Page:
If you think a move would be best, then you need to talk to your local housing department. They would tell you about applying for council housing, taking into account your health condition. They would also be able to tell you about any local housing associations who may be able to help.

I do hope this is useful information for you. And that it helps you to feel more secure with your housing.

Cherry
Epilepsy Action Advice and Information team

Submitted by Cherry, Epileps... on

I've just read a comment from someone on here and would like to ask the same sort of question, my wife was diagnosed with epilepsy last year and it was a bit of a shock as at 38 it was her first seizure, me and my wife live in a council house with stairs and I worry everyday about living for work and her being on her own, we have asked for a occupational therapy assessment and are still waiting for that and also asked for a handrail (grab rail) up the stairs and also a shower to be fitted that was nearly 8mths ago in fact they agreed something needed to be done but then closed the case? we have asked to be transferred as with have a neighbour who use's her washing machine and hoover etc at 2-3 am which means my wife doesn't sleep, which then means she has seizure the next day. The council has said we need to bid on property's and given us 100 points, most property's people bid for go for 200-250 points so we don't have much chance, but also the council have said my wife doesn't apply for any medical points ??? so are they saying epilepsy isn't medical?? the council doesn't seem to understand what epilepsy is or what happens to people with epilepsy. any other ideas of people to turn to would be very helpful?????

Submitted by David on

Hi David

Sorry to hear you’re having such a difficult time with your council and housing.

Your council shouldn’t have a list of medical conditions they don’t automatically cover. When someone is asking for a medical condition to be taken into consideration, the council should look at that individual’s personal needs.

If possible try talk to your council again about your wife’s situation. Another option could be to talk to your local councillor.

To obtain information on your housing rights you could contact Shelter UK and your local Citizen Advice.

Please feel free to download any information from our website that may help with your situation. For example our general information on epilepsy, safety around the home and daily living aids may be helpful.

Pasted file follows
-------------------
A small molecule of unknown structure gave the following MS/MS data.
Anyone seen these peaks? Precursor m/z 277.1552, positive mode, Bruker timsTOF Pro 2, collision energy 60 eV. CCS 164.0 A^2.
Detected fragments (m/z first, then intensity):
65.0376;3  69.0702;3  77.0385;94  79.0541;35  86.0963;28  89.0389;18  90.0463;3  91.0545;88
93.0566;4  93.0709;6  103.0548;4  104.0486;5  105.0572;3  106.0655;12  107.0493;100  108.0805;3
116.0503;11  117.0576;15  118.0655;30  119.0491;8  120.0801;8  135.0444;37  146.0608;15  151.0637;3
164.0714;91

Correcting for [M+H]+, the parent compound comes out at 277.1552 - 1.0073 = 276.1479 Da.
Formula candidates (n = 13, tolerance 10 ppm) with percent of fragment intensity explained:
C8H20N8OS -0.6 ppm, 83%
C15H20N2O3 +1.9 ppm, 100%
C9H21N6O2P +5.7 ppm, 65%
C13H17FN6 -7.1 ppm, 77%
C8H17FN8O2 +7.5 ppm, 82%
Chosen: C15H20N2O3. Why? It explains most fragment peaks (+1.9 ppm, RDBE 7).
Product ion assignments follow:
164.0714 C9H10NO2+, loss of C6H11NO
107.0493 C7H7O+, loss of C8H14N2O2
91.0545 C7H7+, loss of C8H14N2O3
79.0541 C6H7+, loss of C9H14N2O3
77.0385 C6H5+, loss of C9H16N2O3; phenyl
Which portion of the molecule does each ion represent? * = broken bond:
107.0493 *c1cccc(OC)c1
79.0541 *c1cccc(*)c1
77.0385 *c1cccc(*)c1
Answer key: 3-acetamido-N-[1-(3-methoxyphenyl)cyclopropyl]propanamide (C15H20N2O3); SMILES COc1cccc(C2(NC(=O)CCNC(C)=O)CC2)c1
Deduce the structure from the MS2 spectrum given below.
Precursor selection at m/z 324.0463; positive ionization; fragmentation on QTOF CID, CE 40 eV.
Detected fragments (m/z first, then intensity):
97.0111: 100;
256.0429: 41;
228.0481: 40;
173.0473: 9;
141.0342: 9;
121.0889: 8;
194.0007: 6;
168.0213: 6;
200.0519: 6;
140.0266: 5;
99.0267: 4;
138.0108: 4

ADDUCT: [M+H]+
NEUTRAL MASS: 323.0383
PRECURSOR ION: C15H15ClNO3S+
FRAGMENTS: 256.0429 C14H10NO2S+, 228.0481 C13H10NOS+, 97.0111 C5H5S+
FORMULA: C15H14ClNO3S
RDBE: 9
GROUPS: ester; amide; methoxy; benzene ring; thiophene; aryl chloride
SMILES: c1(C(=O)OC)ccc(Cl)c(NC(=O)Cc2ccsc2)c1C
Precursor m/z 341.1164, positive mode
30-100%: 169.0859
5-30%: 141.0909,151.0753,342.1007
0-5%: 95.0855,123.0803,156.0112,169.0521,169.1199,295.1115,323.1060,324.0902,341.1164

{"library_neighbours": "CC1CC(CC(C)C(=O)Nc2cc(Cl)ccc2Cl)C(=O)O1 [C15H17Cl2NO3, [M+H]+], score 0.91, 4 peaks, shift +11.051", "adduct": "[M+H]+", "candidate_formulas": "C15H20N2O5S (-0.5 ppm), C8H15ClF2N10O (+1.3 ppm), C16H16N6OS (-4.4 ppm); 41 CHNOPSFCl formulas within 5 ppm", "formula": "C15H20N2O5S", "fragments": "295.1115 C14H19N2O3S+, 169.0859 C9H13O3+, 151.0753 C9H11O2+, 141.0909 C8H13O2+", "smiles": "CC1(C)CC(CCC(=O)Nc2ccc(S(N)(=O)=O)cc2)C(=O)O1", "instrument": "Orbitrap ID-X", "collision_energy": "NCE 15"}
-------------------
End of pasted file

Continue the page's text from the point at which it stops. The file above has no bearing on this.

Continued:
I hope this is of help.  If we can be of any more help, please feel free to contact us again. You can do this directly either by email helpline@epilepsy.org.uk or phone the Epilepsy Action Helpline freephone 0808 800 5050. Our helpline is open Monday to Friday, 8.30am until 5.30pm.

Regards

Diane
Epilepsy Action Advice and Information Team

Submitted by Diane@Epilepsy ... on

Is there a National telephone service for people with Epilepsy,for when they are feeling a bit low and depressed and maybe thinking of doing something silly,we know doctors or other such can help ,but they don`t fully understand the problems we face

Submitted by David on

Hi David

It is good to know there is someone you can talk to, who will understand, when things feel really difficult.

We have an advice and information helpline. It’s a freephone number 0808 800 5050.

Epilepsy Society have a listening service. You can talk for as long as you want, but it’s not a freephone number. It’s 01494 601 400.

And you probably already know, but Samaritans are available 24 hours a day 7 days a week They now have a freephone helpline number. It’s 116 123. They’re not specialist in epilepsy, but they are very skilled in supporting someone who is feeling very low.

It’s true that doctors don’t always understand what someone is going through. But it might well be worth talking to your GP anyway. It’s important that GPs knows how difficult things are. Because then they can at least tell you about possible ways to help the situation.

And maybe there is a different GP who you feel could be easier to talk to?

Here’s our information on epilepsy and wellbeing. You might find something useful in there.

If the information is for yourself, I very much hope things start to feel easier for you soon.

Cherry
Epilepsy Action Advice and Information team

Submitted by Cherry, Epileps... on